District courts have original jurisdiction over “all civil actions where the matter in controversy exceeds the sum or value of $75,000 ․ and is between-(1) citizens of different States; (2) citizens of a State and citizens or subjects of a foreign state; (3) citizens of different States and in which citizens or subjects of a foreign state are additional parties; and (4) a foreign state, defined in section 1603(a) of this title, as plaintiff and citizens of a State or of different States.” 28 U.S.C. § 1332(a) (2006). “The diversity statute requires ‘complete diversity’ of citizenship.” Whalen v. Carter, 954 F.2d 1087, 1094 (5th Cir.1992). A federal court cannot exercise diversity jurisdiction if one of the plaintiffs shares the same citizenship as any one of the defendants. Id.; see also Panalpina Welttransport GmBH v. Geosource, Inc., 764 F.2d 352, 354-55 (5th Cir.1985) (existence of aliens on both sides of a dispute destroys diversity jurisdiction).

III.

This court must determine whether a stiftung created under Liechtenstein law is a foreign citizen for purposes of diversity jurisdiction. This issue is res nova in this circuit.

Berik Stiftung argues that a stiftung is similar to a trust created under United States law, and thus the citizenship of its beneficiaries is determinative for purposes of diversity jurisdiction. The curator of the Berik Stiftung signed a “Consent of the Curator of Berik Stiftung,” which authorized Corbett Lenz and Stacie Daley, citizens of the State of Florida, to “represent and bind the Foundation in all business matters within the United States and Canada, including but not limited to the pursuit of any legal actions the Foundation may have.” Berik Stiftung argues that this authorization designates Lenz and Daley as beneficiaries of the Stiftung, and because a stiftung is similar to a trust their citizenship is determinative. Appellees argue that Berik Stiftung is a juridical entity created under foreign law and is therefore a foreign citizen pursuant to § 1332(a). Appellees assert that whether a stiftung most closely resembles a trust, or any other entity under United States law, is irrelevant.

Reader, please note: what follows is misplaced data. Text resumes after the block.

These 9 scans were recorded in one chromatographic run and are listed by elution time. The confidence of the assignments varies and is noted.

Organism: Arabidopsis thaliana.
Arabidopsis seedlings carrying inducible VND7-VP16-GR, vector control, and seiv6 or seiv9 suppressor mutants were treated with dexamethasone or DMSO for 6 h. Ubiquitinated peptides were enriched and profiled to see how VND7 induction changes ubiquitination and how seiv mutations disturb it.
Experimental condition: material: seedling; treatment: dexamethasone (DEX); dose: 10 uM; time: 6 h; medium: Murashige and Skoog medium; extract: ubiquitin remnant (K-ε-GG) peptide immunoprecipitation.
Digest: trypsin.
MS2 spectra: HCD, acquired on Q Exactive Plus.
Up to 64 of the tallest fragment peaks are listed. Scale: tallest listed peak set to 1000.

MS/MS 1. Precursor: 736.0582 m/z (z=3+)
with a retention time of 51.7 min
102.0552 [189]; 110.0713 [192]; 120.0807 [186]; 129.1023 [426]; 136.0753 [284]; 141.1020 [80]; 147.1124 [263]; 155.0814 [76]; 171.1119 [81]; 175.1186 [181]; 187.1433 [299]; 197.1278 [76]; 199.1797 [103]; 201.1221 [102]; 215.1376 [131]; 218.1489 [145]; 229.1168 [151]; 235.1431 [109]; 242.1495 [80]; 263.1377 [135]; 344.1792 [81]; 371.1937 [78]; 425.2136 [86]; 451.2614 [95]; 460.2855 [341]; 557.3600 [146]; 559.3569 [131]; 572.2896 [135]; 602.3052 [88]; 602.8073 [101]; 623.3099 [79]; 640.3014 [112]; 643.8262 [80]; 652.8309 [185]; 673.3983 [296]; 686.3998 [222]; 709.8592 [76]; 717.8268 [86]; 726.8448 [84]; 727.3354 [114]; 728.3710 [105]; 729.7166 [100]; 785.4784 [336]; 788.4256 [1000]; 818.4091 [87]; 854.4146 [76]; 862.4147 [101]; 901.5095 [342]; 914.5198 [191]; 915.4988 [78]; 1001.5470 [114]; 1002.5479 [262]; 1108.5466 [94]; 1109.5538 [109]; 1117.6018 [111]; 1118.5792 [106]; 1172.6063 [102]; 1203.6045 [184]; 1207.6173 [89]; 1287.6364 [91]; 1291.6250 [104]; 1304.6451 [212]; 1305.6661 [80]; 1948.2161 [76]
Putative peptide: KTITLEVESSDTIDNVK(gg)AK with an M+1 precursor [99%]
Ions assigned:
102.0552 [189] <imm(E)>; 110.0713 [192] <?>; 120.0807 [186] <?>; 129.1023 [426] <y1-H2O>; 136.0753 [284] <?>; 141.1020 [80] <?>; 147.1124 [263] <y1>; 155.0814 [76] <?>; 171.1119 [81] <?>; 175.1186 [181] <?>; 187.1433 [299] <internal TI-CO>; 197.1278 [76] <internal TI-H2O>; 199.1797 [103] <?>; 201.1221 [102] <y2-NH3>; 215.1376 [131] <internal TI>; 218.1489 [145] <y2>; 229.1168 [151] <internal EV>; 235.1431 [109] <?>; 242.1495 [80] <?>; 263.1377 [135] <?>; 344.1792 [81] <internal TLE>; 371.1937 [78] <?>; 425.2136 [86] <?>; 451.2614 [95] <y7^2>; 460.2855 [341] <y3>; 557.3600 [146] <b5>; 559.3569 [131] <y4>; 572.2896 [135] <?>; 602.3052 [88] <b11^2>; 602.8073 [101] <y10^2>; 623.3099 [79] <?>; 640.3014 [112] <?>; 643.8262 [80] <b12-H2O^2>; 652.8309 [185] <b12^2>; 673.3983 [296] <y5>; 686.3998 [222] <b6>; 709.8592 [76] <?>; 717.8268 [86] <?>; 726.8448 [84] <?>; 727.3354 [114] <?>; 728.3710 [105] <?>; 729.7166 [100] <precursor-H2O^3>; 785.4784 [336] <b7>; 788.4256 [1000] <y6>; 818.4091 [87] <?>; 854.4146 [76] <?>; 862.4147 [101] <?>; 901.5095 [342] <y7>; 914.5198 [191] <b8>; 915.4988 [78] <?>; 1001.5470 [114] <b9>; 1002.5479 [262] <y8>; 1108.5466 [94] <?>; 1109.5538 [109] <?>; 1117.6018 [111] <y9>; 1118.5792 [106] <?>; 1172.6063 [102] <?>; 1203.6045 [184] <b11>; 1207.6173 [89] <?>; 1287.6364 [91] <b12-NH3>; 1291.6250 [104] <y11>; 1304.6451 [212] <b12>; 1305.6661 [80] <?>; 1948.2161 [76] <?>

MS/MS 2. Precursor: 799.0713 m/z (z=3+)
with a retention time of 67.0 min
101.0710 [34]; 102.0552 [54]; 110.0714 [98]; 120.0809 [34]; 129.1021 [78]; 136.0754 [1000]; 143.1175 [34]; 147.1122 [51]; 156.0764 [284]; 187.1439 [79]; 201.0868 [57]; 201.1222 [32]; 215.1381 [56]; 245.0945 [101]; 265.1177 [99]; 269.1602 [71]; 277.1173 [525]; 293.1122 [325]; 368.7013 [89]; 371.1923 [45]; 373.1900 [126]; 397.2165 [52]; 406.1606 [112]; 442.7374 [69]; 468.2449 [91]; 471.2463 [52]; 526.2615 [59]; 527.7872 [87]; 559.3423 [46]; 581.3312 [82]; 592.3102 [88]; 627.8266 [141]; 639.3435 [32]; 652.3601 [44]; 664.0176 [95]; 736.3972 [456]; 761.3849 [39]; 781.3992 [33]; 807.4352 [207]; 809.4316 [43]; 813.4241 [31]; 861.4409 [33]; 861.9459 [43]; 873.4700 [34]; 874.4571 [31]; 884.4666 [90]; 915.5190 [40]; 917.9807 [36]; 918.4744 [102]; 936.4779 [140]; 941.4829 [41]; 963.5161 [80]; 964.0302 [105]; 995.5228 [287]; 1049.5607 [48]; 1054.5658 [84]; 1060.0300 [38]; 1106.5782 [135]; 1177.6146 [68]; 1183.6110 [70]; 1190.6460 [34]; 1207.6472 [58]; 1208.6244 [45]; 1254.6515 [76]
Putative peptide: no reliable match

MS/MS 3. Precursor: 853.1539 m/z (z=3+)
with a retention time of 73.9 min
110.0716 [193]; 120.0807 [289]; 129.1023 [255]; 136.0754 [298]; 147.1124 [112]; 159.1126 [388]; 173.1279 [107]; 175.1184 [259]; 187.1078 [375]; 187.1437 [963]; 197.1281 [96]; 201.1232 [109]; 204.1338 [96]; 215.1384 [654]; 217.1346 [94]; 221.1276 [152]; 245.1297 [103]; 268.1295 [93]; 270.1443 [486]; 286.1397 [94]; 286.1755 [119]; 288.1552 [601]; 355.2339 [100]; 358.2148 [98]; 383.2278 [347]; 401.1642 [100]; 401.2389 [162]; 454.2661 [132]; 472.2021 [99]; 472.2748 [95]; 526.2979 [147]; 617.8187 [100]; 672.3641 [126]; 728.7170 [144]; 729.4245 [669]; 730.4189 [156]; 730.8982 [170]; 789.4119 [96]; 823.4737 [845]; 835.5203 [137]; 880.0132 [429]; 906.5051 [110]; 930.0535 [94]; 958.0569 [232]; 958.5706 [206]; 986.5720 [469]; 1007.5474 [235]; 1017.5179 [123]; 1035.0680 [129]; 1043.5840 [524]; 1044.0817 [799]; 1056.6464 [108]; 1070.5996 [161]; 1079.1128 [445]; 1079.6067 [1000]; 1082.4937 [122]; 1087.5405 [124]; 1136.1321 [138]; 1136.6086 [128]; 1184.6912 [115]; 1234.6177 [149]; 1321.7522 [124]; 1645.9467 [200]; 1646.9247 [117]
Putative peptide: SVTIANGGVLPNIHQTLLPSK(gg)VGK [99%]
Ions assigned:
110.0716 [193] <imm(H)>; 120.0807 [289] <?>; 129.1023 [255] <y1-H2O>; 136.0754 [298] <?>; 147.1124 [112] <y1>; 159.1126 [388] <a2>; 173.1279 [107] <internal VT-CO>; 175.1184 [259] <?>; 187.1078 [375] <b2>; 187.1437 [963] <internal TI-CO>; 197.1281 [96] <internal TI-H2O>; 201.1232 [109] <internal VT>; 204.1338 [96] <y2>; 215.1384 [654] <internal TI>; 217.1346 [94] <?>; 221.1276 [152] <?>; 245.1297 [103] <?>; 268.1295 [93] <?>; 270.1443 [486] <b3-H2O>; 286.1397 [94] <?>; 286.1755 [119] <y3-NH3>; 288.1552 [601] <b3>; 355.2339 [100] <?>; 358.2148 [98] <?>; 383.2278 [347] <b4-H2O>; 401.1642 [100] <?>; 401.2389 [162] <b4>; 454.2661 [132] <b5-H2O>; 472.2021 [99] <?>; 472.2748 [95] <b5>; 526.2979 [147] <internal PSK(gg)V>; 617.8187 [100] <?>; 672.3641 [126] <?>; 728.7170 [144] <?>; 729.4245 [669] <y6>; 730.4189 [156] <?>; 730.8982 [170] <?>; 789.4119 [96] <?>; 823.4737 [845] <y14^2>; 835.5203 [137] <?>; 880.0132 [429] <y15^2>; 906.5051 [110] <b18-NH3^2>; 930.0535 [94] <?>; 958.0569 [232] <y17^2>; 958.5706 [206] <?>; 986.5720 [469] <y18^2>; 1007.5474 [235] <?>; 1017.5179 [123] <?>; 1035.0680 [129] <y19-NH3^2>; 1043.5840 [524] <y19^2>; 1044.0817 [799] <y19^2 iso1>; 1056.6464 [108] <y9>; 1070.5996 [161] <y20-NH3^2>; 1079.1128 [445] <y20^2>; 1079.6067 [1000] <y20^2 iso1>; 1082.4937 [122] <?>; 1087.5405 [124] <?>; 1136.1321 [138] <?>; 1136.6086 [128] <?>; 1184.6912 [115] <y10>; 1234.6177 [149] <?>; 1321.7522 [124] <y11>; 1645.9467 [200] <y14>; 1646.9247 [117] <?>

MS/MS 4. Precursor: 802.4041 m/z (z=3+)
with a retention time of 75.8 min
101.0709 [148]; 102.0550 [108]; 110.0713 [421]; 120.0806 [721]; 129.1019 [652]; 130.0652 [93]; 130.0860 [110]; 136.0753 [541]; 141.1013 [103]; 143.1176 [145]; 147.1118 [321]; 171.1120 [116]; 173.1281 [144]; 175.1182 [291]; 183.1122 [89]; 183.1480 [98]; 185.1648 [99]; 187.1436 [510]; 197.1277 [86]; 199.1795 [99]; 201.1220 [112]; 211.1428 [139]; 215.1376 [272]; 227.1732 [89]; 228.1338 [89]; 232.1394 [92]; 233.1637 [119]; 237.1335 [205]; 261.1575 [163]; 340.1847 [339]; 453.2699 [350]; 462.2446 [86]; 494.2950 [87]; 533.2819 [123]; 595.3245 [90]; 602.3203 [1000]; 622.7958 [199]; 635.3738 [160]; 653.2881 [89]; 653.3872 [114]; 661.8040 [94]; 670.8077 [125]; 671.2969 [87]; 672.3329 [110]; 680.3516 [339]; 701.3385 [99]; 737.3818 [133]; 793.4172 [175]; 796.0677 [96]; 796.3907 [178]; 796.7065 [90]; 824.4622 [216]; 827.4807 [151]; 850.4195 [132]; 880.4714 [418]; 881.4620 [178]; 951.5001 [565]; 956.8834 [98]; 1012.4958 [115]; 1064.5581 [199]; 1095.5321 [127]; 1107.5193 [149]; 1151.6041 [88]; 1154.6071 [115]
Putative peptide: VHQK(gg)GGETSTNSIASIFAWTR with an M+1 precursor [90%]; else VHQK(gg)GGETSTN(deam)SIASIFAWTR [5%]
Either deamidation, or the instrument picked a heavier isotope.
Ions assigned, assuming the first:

In Puerto Rico v. Russell & Co., 288 U.S. 476, 481-82, 53 S.Ct. 447, 77 L.Ed. 903 (1933), the Court was tasked with determining the citizenship of a Puerto Rican entity, a “sociedad en comandita,” for diversity jurisdiction. The members of the sociedad were not citizens of Puerto Rico; if the court considered each individual's citizenship it had jurisdiction over the matter. Id. at 478, 53 S.Ct. 447. The Court held that the citizenship of a “sociedad en comandita” was determined not by the citizenship of its individual members but by the citizenship of the entity, because under Puerto Rican civil law “the sociedad is consistently regarded as a juridical person.” Id. at 480-81, 53 S.Ct. 447; see also United Steelworkers of America, AFL-CIO v. R.H. Bouligny, Inc., 382 U.S. 145, 151, 86 S.Ct. 272, 15 L.Ed.2d 217 (1965) (reasoning that the Russell Court was presented with “fitting an exotic creation of [Puerto Rican] civil law, the sociedad en comandita, into a federal scheme which knew it not”).